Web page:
A lot of focus has been put on the role of technology in the oil and gas industry recently, and how it is improving drilling, exploration, and even decommissioning in the North Sea and beyond. Something we perhaps fail to mention as frequently these days is the role of safety as a major influential factor in future design and innovation in the sector especially as health and safety is the main priority for businesses both on and offshore.
Tuesday (April 28th) marks International Workers’ Memorial Day, an observance which serves to remember and take action for workers who have who have died, been injured, or made unwell by their work. The day was originally established in Canada in 1984 and is now recognised by worker’ groups across the world, including the oil and gas industry. For our sector, safety has evolved from being an issue to take into consideration, to becoming the pre-requisite for everything we do, but that doesn’t mean the industry has become complacent .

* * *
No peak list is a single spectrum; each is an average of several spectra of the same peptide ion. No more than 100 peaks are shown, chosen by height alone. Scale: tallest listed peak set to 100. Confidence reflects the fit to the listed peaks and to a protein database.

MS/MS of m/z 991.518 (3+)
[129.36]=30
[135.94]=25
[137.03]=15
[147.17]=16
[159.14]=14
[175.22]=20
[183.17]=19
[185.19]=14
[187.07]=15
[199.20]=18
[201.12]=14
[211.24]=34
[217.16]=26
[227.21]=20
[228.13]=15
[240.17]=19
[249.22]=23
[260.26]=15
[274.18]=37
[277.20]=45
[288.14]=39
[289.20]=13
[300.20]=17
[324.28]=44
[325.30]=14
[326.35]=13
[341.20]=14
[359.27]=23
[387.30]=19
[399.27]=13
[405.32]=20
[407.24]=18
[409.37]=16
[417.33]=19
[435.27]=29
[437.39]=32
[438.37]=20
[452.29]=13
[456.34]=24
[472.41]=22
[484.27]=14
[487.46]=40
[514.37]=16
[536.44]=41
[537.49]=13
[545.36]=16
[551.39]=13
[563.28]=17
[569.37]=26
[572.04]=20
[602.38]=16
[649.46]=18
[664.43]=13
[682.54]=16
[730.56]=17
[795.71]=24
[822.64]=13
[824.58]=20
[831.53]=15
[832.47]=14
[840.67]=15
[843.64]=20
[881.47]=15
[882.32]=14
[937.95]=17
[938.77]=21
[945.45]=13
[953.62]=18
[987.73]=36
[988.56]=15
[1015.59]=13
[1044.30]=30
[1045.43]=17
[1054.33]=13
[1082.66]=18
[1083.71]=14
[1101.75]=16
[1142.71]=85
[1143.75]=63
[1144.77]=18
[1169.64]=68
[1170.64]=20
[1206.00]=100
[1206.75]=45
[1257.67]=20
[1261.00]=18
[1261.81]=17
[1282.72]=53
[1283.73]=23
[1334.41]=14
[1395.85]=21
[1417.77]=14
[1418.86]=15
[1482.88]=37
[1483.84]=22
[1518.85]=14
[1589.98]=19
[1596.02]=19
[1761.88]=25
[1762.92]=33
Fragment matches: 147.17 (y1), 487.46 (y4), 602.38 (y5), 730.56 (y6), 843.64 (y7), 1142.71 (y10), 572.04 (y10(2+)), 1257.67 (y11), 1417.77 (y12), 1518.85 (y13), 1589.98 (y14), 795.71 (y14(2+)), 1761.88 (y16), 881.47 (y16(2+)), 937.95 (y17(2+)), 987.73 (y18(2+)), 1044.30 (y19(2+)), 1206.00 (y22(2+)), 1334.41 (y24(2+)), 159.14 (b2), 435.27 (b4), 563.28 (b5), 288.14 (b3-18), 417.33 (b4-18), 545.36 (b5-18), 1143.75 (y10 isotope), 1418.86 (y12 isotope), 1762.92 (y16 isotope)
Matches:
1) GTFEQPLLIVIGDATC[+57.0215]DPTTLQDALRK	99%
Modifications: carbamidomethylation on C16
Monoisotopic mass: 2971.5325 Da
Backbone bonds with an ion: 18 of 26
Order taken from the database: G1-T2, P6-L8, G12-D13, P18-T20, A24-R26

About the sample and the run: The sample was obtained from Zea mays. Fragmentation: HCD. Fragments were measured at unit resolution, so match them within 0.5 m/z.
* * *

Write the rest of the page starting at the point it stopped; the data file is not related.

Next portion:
The fall in oil price is affecting businesses, with many companies taking strong measures to mitigate losses and reassess spending habits. As well as the current oil price challenge, exploration costs are higher and many hydrocarbon reserves are proving difficult to explore.
As a result, collaborations across the sector are resulting in innovative technologies and methods to get the most out of UKCS.fields, but these partnerships are doing more than producing better products and services; they are also creating important opportunities for businesses to share best safety practice.
International Workers’ Memorial Day is just one day that stands out in the calendar, albeit an important one. After all, the safety of our employees and colleagues should be on our minds every day, no matter what challenges we face or solutions we deliver as an industry.